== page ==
||Abraham Zvi Idelsohn (1882–1938), musicologist. Born in Filsberg (Felixberg), Lithuania, he received a thorough cantorial training and then continued his musical education at the Stern'sches Conservatorium in Berlin and the Leipzig Academy. In 1905 after having served for short periods as cantor in Leipzig and Regensburg, and in Johannesburg, South Africa, he settled in Jerusalem. There he worked as a cantor and music teacher, especially at the Hebrew Teachers' College. His confrontation with the, as yet small and partial, "ingathering of the exiles" in Jerusalem made him dedicate himself to the collection and study of their musical (and linguistic) heritage. In 1909 the Academy of Science in Vienna gave him a research grant and furnished him with a phonograph. The first volume of his monumental ten-volume Thesaurus of Hebrew Oriental Melodies (which also appeared in Hebrew and German editions) was published in 1914 and was devoted to the Yemenite Jewish tradition; the last volume appeared in 1932. During World War I Idelsohn served as a bandmaster in the Turkish army in Gaza. In 1919 he resumed his work in Jerusalem. In 1924 he was engaged to catalog the Birnbaum Collection of Jewish Music at the Hebrew Union College, Cincinnati, and in the same year was the first to be appointed to the chair of Jewish Music there. He also lectured on Jewish liturgy. From 1930 onward his health began to fail and he was permanently incapacitated from 1934; he joined his family in Johannesburg in 1937 and died there.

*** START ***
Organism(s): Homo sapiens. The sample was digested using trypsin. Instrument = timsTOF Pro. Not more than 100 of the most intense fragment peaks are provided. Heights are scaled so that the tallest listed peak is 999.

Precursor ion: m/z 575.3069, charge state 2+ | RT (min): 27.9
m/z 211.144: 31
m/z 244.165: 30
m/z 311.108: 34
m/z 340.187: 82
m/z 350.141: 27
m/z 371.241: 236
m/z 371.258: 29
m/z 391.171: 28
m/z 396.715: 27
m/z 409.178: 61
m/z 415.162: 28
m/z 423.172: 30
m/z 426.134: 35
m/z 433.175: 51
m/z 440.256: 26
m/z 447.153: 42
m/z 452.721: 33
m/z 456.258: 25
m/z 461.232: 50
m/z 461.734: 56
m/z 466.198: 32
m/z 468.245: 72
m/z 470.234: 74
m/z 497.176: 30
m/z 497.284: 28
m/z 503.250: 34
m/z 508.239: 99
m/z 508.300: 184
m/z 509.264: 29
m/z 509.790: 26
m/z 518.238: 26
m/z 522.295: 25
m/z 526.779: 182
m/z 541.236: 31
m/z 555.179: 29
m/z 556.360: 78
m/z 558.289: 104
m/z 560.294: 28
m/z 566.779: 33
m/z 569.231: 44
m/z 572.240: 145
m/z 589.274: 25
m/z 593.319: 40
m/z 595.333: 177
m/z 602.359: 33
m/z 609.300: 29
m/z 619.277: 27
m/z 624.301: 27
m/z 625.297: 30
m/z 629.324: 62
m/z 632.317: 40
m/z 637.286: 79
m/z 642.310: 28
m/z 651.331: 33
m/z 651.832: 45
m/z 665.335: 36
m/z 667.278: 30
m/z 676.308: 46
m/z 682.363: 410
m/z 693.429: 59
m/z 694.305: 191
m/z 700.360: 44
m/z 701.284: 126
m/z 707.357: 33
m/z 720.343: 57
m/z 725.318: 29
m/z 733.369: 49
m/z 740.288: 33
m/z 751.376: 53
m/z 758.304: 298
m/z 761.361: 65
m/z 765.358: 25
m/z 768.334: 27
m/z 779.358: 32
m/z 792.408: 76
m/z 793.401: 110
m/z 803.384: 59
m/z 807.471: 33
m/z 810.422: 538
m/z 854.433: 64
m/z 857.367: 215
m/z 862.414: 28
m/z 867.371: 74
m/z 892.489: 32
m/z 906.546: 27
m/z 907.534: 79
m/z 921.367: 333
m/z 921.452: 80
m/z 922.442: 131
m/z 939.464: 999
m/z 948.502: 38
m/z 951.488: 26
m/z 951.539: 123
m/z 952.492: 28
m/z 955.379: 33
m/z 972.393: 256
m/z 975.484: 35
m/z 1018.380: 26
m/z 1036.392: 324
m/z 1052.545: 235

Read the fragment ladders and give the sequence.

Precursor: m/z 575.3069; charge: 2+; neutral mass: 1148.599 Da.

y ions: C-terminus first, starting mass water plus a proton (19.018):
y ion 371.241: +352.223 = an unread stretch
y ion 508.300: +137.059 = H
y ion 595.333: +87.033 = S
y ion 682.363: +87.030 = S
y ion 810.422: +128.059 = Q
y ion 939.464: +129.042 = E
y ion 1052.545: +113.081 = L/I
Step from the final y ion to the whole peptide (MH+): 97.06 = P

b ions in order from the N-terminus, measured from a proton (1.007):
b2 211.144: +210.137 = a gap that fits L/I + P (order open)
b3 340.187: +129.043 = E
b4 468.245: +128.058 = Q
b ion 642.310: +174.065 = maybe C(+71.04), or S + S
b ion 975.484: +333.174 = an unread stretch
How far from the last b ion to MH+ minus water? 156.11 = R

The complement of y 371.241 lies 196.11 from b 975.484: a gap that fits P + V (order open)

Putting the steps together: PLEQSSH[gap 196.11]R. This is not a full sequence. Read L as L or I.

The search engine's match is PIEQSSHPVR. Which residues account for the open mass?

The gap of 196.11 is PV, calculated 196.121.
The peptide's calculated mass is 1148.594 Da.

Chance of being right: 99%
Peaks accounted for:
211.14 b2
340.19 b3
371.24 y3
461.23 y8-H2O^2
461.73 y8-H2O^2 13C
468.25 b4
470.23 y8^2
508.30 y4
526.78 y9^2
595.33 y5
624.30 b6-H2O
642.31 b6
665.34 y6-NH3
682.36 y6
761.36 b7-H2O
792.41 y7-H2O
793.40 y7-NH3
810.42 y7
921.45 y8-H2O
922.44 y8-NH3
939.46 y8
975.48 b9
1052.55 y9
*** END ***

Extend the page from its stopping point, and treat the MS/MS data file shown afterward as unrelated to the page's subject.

Idelsohn is considered the founder of modern Jewish musicology and one of the pioneers of ethnomusicology. His field recordings on cylinders and discs (numbering over 1,000) are invaluable since they were made under conditions of cultural isolation which have since disappeared; their transcriptions and analyses brought the non-European communities into the conspectus of Jewish music, in which they were to play such an important part. He was the pioneer of comparative research in biblical cantillation and was also the first to attempt an integration of the historical records of music in Jewish culture, together with a synoptic view of the ethnic traditions, into a coherent view of the history of music among the Jewish people. Equally pioneering were his studies of the Near-Eastern maqam systems and of the elements common to the Jewish and Christian liturgical-music traditions. A colorful and magnetic personality, Idelsohn was passionately devoted to his subject and to revealing the musical expression of the Jewish people to the world, and discovering its underlying unity.
Idelsohn's most important publications in addition to the Thesaurus, include: Jewish Music in its Historical Development (1929, repr. 1968); Jewish Liturgy (1932, repr. 1968); Sefer ha-Shirim (vol. 1, 1913; vol. 2, 1922—the first Hebrew songbook published in Palestine), in Toledot ha-Neginah ha-Ivrit (vol. 1, 1924; vols. 2 and 3 remained in manuscript); The Ceremonies of Judaism (1929); Shirei Teiman (1930), an anthology of Yemenite poems, edited with N. H. Torczyner (Tur-Sinai); and over 100 scholarly articles. His compositions include the song Mishmar ha-Yarden (text: N. H. Imber) and others which were popular with the First and Second Aliyah; Yiftah, the first Palestinian opera (performed in Jerusalem and printed in 1922), in which he utilized the traditional material collected for the Thesaurus; and an unfinished opera Eliahu. The song Havah Nagilah was adapted by Idelsohn from a hasidic tune, and he also wrote its words (see his description in Thesaurus, vol. 9 (1932), p. xxii of the German edition). This volume was printed by Breitkopf & Hartel in Leipzig.